Secrets to My 87% Win Ratio

Until you hear bullets whizzing by your ears and mortars exploding over your head, they say war is incredibly, mind-numbingly boring.

Investing is the same way – if you’re doing it right. 99% of the time, it should be boring. You should be waiting patiently – sitting on your hands and waiting for the firefight to begin.

And those thrilling moments should make you significantly richer – not poorer.

The real trick is to know when to wait – and when to take action.

I consider it my specialty to know the difference.

I’ve achieved a 87% “win-ratio” in my model portfolio. That means well over half the time, I know when to do nothing – and when to pull the trigger.

I’ve closed out 20 of my last 23 recommendations with profits.

I’ve done so with a simple strategy that has everything to do with knowing the difference between a good opportunity and a bad one.

I call my investing strategy catalyst investing. And I firmly believe it could help you achieve superior returns and amazing profits. Let me explain…

A catalyst is an event that has a very sudden and dramatic impact on the future of a company and it’s stock price. Catalysts can completely change a company’s growth profile and cause a rush of investors into the stock, considerably driving up the share price in a short period of time.

Sometimes the climb is gradual, as was the case with Market Leader (NASDAQ:LEDR), before (NYSE:TRLA) announced its acquisition. We made 44% with LEDR in just four months using catalyst investing.

Other times a stock surges almost overnight – this was the case when Africa Oil (OTC: AOIFF) hit pay dirt in Kenya last year.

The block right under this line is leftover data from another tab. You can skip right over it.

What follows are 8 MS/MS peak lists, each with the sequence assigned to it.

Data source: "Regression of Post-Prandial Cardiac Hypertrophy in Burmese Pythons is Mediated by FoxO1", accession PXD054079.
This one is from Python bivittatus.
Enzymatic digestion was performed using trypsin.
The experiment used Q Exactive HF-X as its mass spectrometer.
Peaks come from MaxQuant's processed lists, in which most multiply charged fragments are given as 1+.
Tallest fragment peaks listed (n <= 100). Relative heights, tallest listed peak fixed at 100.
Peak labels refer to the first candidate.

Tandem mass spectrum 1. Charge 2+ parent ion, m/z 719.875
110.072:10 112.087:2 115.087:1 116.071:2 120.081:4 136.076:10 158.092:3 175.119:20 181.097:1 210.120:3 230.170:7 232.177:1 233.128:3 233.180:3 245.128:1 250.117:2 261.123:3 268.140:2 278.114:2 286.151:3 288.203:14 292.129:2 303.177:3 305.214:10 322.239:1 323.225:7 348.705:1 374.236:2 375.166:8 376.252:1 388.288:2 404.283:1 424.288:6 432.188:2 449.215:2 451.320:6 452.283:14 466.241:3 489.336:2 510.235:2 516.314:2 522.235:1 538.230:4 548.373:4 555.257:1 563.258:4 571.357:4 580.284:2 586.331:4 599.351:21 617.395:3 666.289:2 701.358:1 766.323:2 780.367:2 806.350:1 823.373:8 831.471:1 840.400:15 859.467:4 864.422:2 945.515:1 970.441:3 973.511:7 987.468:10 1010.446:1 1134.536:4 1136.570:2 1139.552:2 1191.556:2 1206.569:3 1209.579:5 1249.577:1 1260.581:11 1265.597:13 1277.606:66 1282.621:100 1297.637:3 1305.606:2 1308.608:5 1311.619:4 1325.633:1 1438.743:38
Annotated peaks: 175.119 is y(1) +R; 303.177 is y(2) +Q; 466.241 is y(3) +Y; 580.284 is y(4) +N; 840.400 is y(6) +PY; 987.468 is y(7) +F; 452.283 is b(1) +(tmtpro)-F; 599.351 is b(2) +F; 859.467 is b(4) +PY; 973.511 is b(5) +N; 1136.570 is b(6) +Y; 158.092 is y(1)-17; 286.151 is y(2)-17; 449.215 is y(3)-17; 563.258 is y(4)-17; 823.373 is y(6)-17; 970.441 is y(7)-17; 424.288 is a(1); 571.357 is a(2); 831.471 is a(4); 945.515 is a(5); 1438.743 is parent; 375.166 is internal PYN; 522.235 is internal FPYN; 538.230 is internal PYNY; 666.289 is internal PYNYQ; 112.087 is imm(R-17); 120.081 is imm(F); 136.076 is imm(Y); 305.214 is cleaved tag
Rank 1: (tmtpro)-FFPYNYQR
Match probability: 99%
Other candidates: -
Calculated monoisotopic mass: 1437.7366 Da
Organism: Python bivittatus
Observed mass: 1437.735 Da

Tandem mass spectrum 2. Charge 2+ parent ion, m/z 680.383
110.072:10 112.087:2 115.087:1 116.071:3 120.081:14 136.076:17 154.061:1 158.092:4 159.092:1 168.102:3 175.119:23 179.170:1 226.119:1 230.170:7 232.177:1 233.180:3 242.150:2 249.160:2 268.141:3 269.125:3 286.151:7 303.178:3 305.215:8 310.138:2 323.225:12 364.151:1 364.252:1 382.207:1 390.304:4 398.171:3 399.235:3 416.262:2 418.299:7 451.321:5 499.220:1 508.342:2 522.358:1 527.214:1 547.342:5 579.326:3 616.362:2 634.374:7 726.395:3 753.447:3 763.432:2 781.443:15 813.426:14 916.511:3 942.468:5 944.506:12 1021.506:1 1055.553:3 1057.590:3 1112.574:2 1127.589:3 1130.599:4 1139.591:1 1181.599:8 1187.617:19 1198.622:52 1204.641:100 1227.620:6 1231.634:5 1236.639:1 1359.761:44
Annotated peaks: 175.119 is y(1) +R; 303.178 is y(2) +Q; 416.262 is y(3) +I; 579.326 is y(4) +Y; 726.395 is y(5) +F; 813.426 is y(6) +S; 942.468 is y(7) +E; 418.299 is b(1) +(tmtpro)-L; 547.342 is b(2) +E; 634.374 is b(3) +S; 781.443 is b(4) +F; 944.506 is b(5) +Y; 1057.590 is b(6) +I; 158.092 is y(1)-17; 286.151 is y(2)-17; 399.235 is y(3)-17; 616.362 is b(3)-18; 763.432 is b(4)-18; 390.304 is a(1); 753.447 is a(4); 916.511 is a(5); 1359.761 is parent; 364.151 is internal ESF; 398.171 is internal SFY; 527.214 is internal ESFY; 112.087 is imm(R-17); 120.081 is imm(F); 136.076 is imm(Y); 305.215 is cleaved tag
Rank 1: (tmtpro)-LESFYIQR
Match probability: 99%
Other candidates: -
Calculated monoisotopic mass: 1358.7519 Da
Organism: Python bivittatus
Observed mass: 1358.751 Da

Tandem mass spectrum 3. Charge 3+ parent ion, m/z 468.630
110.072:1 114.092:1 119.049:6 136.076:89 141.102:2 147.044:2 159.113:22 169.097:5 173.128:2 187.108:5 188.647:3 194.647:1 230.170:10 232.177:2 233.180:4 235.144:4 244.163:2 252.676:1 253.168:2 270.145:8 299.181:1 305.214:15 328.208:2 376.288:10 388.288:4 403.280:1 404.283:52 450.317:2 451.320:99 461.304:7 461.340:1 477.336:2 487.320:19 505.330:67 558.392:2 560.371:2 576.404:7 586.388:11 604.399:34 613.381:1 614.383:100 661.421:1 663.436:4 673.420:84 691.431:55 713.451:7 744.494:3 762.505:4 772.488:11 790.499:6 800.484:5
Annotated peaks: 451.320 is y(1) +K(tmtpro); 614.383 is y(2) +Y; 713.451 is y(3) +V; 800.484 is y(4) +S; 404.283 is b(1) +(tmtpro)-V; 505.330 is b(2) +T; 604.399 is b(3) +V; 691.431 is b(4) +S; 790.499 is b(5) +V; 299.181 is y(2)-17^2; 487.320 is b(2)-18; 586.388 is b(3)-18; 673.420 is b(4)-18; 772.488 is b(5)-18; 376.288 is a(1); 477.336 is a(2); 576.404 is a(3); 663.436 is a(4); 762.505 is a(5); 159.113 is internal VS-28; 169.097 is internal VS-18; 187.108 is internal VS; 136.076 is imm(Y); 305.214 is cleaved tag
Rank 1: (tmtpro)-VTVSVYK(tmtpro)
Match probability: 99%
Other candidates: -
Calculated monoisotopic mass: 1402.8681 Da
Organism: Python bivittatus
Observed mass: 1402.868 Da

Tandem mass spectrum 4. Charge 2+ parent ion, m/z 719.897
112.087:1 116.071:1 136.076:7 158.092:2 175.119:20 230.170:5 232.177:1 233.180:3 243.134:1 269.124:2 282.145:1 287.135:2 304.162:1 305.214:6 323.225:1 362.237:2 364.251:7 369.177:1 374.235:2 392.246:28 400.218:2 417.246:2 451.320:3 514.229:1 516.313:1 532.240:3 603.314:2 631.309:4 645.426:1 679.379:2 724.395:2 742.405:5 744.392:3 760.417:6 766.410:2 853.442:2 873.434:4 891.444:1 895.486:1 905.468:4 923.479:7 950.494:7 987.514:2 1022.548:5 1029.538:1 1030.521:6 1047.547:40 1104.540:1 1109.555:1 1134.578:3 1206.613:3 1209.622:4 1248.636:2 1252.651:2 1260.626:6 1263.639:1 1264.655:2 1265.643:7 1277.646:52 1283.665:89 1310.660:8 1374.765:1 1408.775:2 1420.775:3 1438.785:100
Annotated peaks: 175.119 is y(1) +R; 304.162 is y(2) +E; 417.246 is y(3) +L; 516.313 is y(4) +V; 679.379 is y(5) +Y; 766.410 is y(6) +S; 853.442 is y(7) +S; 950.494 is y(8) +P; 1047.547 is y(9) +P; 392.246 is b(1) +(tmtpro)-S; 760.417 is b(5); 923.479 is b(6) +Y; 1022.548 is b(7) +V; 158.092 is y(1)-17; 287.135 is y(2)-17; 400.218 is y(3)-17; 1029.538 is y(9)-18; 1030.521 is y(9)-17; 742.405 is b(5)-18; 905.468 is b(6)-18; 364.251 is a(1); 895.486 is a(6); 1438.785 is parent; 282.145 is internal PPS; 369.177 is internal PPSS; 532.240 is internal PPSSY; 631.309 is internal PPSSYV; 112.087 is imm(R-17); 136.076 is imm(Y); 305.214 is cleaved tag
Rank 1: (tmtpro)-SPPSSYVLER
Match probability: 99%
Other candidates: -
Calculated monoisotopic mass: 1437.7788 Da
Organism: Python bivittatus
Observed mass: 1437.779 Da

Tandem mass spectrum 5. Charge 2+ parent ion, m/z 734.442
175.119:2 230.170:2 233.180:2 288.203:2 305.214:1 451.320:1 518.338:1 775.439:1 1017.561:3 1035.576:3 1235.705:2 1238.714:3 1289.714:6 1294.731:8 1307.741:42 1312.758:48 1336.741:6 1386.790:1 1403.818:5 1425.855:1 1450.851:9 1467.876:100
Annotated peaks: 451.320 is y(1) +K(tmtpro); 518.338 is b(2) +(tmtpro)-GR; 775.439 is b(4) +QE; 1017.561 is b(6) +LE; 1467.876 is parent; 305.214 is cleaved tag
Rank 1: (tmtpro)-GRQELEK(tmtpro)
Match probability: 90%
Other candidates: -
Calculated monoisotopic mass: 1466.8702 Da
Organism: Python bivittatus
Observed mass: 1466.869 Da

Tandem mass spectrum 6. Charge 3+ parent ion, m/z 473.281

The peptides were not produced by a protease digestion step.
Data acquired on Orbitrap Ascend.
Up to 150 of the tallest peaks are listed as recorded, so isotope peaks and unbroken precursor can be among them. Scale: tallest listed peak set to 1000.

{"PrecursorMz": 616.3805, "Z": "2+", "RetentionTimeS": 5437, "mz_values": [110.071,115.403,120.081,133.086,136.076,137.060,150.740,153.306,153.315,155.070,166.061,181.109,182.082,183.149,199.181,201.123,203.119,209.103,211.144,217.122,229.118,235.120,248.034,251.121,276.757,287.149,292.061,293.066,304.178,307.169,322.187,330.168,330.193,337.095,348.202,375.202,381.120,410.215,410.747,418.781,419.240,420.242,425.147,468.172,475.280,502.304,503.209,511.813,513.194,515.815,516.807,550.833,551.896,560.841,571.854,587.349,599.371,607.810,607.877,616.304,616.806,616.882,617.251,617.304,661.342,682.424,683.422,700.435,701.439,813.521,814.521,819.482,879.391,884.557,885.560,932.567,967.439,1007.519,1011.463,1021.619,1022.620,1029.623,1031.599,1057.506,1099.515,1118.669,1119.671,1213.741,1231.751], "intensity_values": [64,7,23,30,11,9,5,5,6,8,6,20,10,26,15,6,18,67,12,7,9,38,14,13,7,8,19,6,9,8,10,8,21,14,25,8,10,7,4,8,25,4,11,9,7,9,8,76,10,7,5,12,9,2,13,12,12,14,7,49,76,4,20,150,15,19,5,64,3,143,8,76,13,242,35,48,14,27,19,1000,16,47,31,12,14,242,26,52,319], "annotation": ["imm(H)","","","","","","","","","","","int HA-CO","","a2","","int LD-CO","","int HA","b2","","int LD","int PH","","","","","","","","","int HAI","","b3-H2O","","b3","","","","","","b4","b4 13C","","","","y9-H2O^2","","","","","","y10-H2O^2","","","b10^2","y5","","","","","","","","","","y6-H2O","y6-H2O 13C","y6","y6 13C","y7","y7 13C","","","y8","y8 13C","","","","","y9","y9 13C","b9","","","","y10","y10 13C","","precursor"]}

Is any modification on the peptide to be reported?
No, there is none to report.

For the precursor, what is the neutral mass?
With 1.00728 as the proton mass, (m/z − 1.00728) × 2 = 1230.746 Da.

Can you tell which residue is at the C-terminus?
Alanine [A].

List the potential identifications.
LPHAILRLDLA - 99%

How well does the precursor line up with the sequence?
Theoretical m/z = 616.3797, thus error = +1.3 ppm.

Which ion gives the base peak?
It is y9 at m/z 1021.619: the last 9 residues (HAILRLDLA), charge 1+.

Catalysts come in all shapes and sizes and they affect all types of companies. But one thing is constant … and that is the potential for investors to reap significant capital gains using catalyst-based investing strategies.

The trick is to make sure the events that you anticipate are significant, positive and have a measurable impact on the company in terms of important metrics – such as sales, earnings, product distribution and market share.

You’re also likely to have more success if you focus on a few types of catalysts to begin with. Over time, broaden your criteria.

One of my favorite catalysts to look out for is a massive new discovery by an oil or mineral explorer, like Africa Oil.

You can track these relatively easily because companies will publish their upcoming drilling targets to tell the market about their activities.  That means you have the ability to forecast when they might happen. In fact, I’m tracking several drilling events right now for a company I believe could be the next Africa Oil (you can learn more about this company here).

I also look in recovering industries for stock-moving catalysts. The housing market recovery is a great example right now since many stocks with significant exposure to homebuilding and renovation markets are enjoying revenue and earnings growth.

And of course blockbuster product introductions can also be huge positive catalysts for stocks. The best example here is the Apple (NASDAQ: AAPL) iPhone, which completely overwhelmed the handheld phone market and led to huge sales growth for the company.

These are just a few examples of common catalysts. There are literally dozens more, and with a little practice I’m confident you can put the strategy to work and create a winning track record and solid portfolio performance.

Remember to focus on catalysts that have a significant, positive impact on sales and earnings.

If you can’t link the catalyst to these types of metrics, they are likely just normal events, and are too small to justify an investment in the company.

Editor’s note: If you’d like a little more information on how to implement catalyst-based investing strategies, feel free to check out a special report I’ve recently written on the subject by clicking here. This report explains all you need to know.

If I can get you to read, understand and even follow the advice in this report even once, then I’ve succeeded. And if you stick by the advice over time I firmly believe you’ll have more success with your investments.

After all, that’s why you’re here, isn’t it?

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